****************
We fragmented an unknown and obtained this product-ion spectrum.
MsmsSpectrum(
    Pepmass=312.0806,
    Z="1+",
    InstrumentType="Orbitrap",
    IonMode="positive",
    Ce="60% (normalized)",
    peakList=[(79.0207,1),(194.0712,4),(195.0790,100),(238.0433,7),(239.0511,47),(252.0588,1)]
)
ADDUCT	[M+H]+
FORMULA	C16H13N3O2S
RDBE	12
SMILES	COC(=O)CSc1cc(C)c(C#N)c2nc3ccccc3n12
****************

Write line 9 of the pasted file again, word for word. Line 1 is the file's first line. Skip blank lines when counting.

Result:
)